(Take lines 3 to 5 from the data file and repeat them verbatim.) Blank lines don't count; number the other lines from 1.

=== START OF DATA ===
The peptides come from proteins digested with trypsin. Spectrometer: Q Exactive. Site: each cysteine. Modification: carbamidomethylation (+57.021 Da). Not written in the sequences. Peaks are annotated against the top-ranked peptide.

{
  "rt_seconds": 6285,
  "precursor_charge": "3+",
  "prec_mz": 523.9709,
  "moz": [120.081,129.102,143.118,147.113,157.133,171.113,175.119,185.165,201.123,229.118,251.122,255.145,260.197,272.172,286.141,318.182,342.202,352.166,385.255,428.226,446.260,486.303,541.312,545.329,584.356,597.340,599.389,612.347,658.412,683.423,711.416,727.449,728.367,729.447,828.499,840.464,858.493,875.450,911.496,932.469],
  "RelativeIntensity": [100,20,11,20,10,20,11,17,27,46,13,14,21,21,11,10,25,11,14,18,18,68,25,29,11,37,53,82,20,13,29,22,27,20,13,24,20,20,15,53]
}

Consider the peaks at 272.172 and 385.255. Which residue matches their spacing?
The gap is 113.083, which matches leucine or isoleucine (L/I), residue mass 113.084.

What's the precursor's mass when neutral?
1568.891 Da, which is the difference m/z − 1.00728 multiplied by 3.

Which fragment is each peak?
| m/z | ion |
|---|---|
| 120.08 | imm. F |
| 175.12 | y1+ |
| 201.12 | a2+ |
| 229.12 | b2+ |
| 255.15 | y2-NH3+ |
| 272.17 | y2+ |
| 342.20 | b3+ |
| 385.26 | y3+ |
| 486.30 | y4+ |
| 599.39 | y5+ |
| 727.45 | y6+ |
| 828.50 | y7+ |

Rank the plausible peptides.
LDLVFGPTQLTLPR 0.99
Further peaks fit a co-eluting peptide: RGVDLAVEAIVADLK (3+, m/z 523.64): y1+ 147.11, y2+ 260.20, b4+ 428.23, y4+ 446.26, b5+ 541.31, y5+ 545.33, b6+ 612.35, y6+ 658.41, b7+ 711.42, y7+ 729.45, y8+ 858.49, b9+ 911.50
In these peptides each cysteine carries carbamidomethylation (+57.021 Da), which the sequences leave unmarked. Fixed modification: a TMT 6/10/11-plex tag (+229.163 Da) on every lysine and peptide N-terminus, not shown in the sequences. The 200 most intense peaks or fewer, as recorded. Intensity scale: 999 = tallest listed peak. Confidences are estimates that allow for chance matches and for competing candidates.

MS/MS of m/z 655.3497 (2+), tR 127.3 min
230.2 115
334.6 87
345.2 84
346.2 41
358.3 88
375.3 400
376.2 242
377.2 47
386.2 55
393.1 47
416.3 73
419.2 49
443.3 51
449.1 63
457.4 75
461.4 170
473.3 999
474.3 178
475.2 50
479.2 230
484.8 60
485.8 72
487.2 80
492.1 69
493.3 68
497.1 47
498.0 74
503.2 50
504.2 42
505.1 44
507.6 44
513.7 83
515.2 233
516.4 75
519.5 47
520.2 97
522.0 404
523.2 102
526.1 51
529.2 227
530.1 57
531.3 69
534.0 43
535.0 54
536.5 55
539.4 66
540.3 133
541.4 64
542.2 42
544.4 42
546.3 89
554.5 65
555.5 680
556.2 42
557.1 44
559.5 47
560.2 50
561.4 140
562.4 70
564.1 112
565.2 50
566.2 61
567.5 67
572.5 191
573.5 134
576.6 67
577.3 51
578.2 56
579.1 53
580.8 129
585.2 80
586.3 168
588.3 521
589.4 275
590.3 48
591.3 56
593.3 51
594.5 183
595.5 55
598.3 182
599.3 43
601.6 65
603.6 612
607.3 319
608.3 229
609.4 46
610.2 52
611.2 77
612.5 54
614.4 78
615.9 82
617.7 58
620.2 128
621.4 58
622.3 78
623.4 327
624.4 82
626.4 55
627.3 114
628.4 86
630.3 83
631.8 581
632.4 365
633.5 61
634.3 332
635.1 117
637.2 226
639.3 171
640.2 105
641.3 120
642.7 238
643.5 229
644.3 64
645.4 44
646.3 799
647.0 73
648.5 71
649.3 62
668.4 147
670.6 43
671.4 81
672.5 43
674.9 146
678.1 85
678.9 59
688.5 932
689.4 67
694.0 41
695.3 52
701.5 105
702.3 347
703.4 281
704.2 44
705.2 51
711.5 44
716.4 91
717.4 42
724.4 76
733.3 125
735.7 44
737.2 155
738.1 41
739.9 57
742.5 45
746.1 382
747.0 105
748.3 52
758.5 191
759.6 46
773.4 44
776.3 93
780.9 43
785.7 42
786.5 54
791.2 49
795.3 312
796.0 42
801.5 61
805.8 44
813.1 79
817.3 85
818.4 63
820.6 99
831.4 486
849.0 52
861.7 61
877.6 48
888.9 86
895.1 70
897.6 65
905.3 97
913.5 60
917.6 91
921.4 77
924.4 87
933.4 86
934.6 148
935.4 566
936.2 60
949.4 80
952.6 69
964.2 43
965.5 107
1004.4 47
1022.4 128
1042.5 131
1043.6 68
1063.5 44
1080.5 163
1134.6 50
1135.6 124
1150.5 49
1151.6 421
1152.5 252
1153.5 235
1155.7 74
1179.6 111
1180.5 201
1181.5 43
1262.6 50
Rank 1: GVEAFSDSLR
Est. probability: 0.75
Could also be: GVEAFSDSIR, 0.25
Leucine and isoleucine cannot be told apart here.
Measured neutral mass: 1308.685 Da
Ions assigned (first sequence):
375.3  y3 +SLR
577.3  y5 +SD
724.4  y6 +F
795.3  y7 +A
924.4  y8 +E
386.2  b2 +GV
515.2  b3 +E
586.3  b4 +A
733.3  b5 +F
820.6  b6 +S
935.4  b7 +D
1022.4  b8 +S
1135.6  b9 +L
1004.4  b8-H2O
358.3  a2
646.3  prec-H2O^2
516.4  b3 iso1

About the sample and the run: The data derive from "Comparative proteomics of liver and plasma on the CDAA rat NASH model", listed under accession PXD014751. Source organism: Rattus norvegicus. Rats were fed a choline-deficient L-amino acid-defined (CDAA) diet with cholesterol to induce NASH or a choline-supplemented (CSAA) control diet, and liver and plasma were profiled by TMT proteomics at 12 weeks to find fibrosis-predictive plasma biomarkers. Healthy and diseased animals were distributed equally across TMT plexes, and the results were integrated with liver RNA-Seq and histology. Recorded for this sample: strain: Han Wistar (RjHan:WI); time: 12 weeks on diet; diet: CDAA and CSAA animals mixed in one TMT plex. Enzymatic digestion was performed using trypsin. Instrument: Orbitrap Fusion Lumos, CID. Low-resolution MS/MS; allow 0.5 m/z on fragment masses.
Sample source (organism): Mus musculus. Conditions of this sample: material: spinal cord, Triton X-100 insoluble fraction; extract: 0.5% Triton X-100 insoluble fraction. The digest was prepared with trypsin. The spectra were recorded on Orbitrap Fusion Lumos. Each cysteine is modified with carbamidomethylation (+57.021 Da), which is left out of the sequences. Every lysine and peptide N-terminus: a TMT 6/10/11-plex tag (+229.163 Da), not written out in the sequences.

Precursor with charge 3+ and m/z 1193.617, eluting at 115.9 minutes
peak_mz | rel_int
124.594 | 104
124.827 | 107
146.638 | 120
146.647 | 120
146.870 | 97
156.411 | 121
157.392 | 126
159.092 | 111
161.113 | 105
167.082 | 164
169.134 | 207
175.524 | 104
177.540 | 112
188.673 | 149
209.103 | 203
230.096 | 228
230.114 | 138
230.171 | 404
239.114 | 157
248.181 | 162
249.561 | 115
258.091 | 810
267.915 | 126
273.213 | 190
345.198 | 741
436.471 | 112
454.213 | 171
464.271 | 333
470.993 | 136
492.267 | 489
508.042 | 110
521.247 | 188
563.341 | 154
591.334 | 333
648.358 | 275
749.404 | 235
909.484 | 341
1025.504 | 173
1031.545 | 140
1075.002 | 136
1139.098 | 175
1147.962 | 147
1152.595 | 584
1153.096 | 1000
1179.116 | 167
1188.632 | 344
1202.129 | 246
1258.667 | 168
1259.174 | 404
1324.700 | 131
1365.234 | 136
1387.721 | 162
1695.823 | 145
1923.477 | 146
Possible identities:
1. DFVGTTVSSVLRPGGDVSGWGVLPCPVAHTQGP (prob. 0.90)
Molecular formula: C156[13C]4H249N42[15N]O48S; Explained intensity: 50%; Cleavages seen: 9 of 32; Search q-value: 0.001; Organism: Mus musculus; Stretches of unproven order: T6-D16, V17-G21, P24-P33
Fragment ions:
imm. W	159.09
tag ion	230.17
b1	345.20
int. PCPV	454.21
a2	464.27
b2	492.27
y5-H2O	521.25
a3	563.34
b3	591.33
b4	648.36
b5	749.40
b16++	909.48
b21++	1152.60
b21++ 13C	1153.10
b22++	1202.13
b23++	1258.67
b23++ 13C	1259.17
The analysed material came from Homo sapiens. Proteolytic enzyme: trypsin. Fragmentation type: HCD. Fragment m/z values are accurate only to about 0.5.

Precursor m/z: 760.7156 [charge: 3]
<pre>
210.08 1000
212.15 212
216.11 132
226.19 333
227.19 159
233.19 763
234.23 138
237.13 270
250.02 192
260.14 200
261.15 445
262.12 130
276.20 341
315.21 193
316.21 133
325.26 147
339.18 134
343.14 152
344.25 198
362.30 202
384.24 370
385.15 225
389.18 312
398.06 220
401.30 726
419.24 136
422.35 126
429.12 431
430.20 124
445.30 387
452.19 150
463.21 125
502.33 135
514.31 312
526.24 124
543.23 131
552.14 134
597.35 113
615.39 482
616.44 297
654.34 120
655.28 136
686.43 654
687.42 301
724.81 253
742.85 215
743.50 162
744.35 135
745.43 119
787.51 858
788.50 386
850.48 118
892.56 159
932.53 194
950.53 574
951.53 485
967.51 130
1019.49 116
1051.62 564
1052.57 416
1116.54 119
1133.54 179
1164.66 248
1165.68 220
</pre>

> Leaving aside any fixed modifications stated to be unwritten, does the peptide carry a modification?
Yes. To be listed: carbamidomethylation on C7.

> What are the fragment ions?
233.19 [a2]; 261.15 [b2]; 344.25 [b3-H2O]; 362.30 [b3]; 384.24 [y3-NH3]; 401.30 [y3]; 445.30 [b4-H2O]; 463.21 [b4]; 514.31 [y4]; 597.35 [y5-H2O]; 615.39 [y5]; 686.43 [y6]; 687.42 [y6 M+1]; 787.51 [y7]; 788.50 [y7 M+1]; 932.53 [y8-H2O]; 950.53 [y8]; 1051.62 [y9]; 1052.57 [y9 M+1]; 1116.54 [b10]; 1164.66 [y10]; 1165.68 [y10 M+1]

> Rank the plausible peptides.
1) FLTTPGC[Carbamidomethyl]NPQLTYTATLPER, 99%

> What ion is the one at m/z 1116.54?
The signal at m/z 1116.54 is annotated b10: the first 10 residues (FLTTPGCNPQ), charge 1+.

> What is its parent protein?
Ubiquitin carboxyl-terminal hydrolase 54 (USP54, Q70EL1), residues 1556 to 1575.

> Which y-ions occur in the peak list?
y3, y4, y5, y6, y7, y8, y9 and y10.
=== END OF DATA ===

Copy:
  "rt_seconds": 6285,
  "precursor_charge": "3+",
  "prec_mz": 523.9709,